Sunanda's death forces rethink on drug regulation

Health is a state subject and it is the state government’s job to ensure proper implementation of rules. Unfortunately, this doesn’t happen even in states performing well on health indicators

pankaj

Pankaj Kumar | January 24, 2014




On January 17, Sunanda Pushkar, wife of the union minister Shashi Tharoor, was found dead in a hotel suite in Delhi. Autopsy findings indicated an overdose of a schedule H drug, Alprax; it is said that an overdose of Alprax may have resulted in a multi-organ failure, causing her death.

While details of her death are not completely clear, the possibility of yet another death due to an overdose of a prescription drug raises a simple question: why is drug regulation such a hassle in India?

The manufacture and sale of all drugs in the country is covered under the Drugs and Cosmetics Act and Rules. The most recent schedule H came out in 2006: it lists 536 drugs, with names ranging from Abacavir to Zuclopenthixol. These drugs cannot be purchased over the counter without the prescription of a qualified medical practitioner.

Alprazolam, an ingredient of Alprax, belongs to a group of medicines called Benzodiazepines which is used to treat anxiety and panic attacks. In general, Benzodiazepines such as Alprax are to be consumed only for short periods (for example two to four weeks). A long-term use, unless advised by the doctor, can prove fatal.

The government also has a schedule H1 to the Drugs and Cosmetics Act and Rules in order to curb the indiscriminate use of antibiotics, anti-tuberculosis and some other drugs in the country. There are 46 drugs under this restricted category. These drugs have a mandatory warning printed on them in a box with a red border on the label, and are sold by chemists only through prescription. The chemist retains a copy of the prescription and maintains a separate register for these 46 drugs where the name of the patient and the details of the doctor who prescribed the drugs are noted. This register is to be kept for three years after which they may be discarded.

The responsibility to enforce these orders rests with the central drugs standard control organisation (CDSCO). Violation of this provision by chemists can result in prosecution. State drug inspectors are entitled to conduct surprise inspections at the pharmacies and chemist shops to check the registers and sale of these schedule H1 drugs.

While all the laws are in place, the real problem is the lack of their implementation. “One drug inspector is required for every 200 chemist shops but the availability is one drug inspector per 2000 shops,” said Dr Jagdish Prasad, director general health services. “In the absence of optimum number of drug inspectors, it is difficult to ensure a proper drug regulatory mechanism.”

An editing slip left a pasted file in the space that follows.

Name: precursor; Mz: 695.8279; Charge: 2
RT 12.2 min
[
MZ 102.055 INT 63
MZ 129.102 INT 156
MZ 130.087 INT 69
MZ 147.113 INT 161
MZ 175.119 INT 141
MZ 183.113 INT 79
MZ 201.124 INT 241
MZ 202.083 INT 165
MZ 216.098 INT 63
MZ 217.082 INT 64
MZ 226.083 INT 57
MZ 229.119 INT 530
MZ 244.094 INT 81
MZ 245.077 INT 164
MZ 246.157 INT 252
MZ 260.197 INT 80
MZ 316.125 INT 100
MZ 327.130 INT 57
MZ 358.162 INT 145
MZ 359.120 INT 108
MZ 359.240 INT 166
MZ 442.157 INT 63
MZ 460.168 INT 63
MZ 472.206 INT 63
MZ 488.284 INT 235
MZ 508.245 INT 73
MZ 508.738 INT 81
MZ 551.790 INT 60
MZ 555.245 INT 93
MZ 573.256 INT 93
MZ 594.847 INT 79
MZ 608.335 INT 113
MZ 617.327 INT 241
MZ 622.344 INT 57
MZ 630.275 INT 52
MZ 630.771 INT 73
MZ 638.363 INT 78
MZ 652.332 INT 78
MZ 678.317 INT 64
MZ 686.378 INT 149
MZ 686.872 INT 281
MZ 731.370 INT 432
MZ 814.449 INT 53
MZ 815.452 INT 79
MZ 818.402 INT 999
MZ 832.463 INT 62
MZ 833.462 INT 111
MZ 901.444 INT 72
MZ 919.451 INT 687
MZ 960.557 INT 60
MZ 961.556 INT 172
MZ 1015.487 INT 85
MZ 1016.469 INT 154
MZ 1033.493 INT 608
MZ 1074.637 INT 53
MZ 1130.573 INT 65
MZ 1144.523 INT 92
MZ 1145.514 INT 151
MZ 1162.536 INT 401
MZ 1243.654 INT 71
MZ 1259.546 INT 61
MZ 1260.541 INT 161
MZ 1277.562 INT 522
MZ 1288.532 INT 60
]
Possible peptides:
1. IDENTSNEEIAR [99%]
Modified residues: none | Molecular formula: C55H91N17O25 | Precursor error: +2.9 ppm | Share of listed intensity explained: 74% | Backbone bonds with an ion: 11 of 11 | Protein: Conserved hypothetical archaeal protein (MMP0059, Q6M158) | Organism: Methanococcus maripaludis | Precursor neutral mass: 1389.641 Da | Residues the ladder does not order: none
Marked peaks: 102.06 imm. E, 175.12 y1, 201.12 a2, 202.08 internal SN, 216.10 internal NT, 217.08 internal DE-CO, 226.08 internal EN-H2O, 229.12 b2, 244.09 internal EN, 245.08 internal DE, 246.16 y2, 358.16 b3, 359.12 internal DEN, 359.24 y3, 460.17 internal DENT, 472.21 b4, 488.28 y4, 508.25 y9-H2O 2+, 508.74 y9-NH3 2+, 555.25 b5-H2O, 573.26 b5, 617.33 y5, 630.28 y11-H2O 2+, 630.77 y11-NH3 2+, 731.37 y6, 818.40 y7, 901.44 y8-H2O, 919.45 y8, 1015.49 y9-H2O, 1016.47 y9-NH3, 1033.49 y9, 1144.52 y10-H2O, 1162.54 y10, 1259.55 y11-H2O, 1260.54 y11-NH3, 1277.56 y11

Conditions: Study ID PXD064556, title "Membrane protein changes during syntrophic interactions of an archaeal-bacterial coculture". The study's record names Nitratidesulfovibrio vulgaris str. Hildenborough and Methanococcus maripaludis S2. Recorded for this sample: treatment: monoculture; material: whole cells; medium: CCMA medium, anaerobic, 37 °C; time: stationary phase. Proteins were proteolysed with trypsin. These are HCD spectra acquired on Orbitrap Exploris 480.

Health is a state subject, and the role of central government is confined to giving permission to the manufacturing of drugs. Whether the rules are followed or not is to be looked after by the drug inspectors appointed by the states. Unfortunately, even the states which otherwise perform better on public health indicators, falter here.

In Delhi, for example, out of the 31 sanctioned posts for drug inspectors, seven are currently lying vacant. According to sources, even though the rules for the recruitment of inspectors are being finalised as it has to be sent to the UPSC, the drugs control department in the capital is so severely under-staffed that proper regulation is virtually impossible.

“Delhi has 17,000 retail and wholesale outlets, and as per the standard procedure, a minimum of 61 drug inspectors are required. We have only 24 drug inspectors right now,” a senior officer of Delhi’s drugs control department said on condition of anonymity. “So how do you expect drug regulation to be effectively implemented?”

In addition, Dr D R Rai, senior vice-president, Indian medical association (IMA) said, “Government policy of putting the drugs under schedule H or H1 is good, but there is a total chaos at the implementation level. There are approximately 6 lakh chemist shops in the country but their regulation at the state level is not proper.”

Along with regulatory hurdles, another part of the problem is the fact that consumers don’t follow the simple rules while buying medicines: as high as 90 percent of the consumers in the country purchase medicines without bills; some even buy medicines through home delivery. The prescription rule is not properly implemented often because of a lack of regulation, but also because of the illiteracy, and therefore unawareness, of a majority of patients.   
Poverty, it turns out, is the real culprit. A person advised to consume a drug that comes under schedule H1 will be allowed to buy it only after producing a prescription. Unfortunately, a majority of poor people, who can’t afford to buy medicines for the full course of the prescribed usage, buy them on a daily basis. The inability to complete the full course makes many patients suffering from illnesses like tuberculosis drug resistant.

On the other hand, if the prescription rule is strictly enforced, poor people wouldn’t be able to afford H1 drugs at all. The IMA, said Dr Rai, has proposed the “right to health” to the government so that health can be made a fundamental right.

A unified policy on drug regulation is urgently required and this can only be done when we are able to pull out of the vicious circle of poverty and failure to effectively implement regulations.
 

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